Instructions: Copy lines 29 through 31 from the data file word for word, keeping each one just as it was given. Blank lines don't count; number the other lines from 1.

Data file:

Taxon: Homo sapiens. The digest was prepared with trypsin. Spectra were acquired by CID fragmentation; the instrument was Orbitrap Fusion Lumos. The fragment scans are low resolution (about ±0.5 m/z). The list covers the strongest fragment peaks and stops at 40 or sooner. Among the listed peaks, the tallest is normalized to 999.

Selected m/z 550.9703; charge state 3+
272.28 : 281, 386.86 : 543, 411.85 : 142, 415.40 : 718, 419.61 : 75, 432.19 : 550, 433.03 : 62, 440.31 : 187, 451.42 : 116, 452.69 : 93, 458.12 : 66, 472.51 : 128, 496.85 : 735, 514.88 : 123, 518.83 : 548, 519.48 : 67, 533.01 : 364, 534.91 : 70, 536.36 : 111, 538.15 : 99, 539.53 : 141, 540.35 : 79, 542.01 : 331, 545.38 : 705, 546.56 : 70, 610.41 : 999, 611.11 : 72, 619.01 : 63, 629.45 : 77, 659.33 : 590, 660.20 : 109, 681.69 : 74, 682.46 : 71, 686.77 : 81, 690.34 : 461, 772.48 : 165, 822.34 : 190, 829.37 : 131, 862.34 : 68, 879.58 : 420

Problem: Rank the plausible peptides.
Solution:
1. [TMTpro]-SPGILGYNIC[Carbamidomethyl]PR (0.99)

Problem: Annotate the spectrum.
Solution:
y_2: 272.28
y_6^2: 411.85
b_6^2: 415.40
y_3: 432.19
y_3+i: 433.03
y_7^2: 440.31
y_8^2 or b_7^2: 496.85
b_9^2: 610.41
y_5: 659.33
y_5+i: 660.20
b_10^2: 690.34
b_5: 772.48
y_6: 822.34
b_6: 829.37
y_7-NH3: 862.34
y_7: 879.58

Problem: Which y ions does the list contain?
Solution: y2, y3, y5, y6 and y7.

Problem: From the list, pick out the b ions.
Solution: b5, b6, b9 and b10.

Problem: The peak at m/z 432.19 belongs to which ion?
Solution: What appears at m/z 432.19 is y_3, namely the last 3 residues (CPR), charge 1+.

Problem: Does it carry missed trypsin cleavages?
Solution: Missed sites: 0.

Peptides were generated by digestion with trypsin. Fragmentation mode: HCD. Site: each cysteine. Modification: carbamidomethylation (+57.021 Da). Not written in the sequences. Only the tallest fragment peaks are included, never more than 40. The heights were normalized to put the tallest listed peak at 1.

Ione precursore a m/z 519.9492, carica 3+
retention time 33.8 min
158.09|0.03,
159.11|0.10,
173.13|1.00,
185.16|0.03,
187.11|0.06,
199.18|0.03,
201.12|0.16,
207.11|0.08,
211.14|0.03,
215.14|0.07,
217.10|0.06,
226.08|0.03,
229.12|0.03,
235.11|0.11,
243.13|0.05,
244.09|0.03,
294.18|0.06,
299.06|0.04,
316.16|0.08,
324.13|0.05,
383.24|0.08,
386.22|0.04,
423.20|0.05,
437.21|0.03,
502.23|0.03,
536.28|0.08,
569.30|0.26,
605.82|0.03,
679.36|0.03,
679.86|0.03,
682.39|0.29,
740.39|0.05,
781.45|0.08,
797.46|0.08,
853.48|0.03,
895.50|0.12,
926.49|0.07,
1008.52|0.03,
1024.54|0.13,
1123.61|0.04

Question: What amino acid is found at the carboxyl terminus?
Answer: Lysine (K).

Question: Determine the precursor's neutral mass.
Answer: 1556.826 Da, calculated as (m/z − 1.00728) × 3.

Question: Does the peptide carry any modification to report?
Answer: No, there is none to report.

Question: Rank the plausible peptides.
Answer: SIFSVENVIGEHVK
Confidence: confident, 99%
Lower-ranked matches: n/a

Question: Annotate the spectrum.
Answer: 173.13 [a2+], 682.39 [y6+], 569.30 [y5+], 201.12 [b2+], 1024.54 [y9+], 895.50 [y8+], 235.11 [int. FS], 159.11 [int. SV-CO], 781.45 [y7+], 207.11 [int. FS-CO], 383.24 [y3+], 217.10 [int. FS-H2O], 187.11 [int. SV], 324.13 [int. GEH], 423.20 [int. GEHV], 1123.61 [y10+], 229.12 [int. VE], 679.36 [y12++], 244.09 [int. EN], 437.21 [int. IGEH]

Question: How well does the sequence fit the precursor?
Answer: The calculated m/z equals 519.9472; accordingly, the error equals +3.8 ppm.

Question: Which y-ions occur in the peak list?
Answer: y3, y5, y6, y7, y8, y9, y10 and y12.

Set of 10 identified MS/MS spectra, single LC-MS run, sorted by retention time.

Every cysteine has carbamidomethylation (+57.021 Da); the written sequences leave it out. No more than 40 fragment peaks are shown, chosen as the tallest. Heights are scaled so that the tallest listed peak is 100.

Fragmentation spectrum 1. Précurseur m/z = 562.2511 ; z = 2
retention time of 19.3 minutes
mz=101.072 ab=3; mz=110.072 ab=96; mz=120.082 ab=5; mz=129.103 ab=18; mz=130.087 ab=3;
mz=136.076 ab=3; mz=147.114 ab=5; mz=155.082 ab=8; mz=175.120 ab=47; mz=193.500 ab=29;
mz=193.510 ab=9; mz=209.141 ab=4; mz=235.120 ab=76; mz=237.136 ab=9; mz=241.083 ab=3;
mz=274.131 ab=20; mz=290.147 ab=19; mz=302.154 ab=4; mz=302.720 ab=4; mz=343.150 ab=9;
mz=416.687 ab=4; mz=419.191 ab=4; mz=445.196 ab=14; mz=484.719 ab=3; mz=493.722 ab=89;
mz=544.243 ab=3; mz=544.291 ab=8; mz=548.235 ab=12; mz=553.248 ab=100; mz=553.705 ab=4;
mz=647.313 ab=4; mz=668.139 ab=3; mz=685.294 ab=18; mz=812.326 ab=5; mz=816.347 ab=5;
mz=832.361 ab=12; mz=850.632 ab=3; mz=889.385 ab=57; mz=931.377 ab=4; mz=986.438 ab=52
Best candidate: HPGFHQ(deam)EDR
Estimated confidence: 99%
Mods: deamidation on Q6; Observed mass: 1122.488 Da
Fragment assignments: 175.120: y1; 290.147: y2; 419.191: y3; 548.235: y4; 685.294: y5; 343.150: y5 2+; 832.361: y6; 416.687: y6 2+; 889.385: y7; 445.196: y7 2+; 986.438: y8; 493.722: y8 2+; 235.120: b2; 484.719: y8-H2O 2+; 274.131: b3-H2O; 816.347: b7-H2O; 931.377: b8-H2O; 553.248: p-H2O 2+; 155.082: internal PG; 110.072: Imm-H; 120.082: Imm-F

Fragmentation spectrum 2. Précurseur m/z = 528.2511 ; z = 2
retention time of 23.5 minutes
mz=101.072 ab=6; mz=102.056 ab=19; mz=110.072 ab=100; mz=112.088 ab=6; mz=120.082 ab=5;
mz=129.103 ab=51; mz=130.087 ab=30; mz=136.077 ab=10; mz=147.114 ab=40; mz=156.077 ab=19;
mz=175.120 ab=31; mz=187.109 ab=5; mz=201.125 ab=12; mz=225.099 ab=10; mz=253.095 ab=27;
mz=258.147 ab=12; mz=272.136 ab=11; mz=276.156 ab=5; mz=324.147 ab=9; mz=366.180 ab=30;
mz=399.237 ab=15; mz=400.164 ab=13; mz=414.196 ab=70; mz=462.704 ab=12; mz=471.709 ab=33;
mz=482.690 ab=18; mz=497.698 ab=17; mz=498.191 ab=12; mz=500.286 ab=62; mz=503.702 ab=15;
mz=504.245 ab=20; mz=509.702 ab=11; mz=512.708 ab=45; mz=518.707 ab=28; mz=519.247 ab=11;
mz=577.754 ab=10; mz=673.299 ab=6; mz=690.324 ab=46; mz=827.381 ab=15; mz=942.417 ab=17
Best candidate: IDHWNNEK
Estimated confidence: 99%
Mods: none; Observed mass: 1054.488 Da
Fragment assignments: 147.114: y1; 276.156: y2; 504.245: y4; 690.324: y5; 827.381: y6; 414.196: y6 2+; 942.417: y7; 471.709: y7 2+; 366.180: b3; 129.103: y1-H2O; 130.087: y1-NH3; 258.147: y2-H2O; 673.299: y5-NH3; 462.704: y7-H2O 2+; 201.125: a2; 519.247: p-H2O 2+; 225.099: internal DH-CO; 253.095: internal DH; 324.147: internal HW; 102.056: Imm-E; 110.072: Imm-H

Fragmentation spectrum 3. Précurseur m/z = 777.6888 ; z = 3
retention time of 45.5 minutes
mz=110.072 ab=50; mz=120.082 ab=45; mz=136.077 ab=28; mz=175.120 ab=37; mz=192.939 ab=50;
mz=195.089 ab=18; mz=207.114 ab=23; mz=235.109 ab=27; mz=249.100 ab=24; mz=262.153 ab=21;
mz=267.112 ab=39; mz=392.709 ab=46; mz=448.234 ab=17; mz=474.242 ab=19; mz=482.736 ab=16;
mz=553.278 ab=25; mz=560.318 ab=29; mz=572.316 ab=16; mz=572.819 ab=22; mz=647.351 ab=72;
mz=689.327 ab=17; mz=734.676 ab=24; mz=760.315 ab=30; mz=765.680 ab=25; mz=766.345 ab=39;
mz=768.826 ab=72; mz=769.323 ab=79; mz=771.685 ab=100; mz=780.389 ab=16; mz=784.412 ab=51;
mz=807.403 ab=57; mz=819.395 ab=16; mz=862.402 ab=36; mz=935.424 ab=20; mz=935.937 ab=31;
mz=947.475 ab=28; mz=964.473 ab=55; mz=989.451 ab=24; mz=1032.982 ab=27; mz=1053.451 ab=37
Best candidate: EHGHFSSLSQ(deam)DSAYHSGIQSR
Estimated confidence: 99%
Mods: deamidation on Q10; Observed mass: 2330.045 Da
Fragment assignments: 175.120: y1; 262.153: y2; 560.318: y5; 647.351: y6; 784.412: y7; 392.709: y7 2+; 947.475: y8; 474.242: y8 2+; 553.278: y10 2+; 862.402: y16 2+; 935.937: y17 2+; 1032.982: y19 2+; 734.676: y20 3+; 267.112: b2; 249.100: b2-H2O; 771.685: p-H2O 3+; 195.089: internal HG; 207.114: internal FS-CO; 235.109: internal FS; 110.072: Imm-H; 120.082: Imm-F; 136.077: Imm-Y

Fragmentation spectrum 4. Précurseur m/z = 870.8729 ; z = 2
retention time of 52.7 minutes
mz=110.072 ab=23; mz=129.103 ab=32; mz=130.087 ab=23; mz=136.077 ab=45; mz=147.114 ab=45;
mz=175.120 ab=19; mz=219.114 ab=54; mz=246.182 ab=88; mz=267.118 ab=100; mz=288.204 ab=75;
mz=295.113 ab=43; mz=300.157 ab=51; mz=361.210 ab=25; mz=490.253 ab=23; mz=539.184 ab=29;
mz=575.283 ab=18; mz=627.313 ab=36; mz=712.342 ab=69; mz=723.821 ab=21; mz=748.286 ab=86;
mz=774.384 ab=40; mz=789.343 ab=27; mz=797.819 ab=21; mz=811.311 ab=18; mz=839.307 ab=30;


Problem: The peak at m/z 432.19 belongs to which ion?
Solution: What appears at m/z 432.19 is y_3, namely the last 3 residues (CPR), charge 1+.

Problem: Does it carry missed trypsin cleavages?